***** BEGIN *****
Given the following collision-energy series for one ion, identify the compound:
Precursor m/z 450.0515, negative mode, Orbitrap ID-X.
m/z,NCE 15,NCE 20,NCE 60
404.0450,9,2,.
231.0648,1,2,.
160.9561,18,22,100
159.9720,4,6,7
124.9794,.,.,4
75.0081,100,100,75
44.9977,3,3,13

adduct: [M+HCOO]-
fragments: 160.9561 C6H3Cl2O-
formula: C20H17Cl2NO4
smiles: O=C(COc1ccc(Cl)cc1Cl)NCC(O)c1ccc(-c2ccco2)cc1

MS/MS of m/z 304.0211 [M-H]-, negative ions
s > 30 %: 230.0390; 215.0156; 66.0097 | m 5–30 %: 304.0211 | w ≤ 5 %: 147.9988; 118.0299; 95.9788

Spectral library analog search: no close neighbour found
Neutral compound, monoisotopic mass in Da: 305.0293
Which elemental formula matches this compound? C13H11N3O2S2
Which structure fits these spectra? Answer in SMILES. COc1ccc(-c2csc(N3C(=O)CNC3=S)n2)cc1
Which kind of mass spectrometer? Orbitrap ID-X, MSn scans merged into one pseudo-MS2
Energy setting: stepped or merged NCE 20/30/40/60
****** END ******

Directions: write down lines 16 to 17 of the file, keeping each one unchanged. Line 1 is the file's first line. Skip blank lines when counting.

s > 30 %: 230.0390; 215.0156; 66.0097 | m 5–30 %: 304.0211 | w ≤ 5 %: 147.9988; 118.0299; 95.9788

Spectral library analog search: no close neighbour found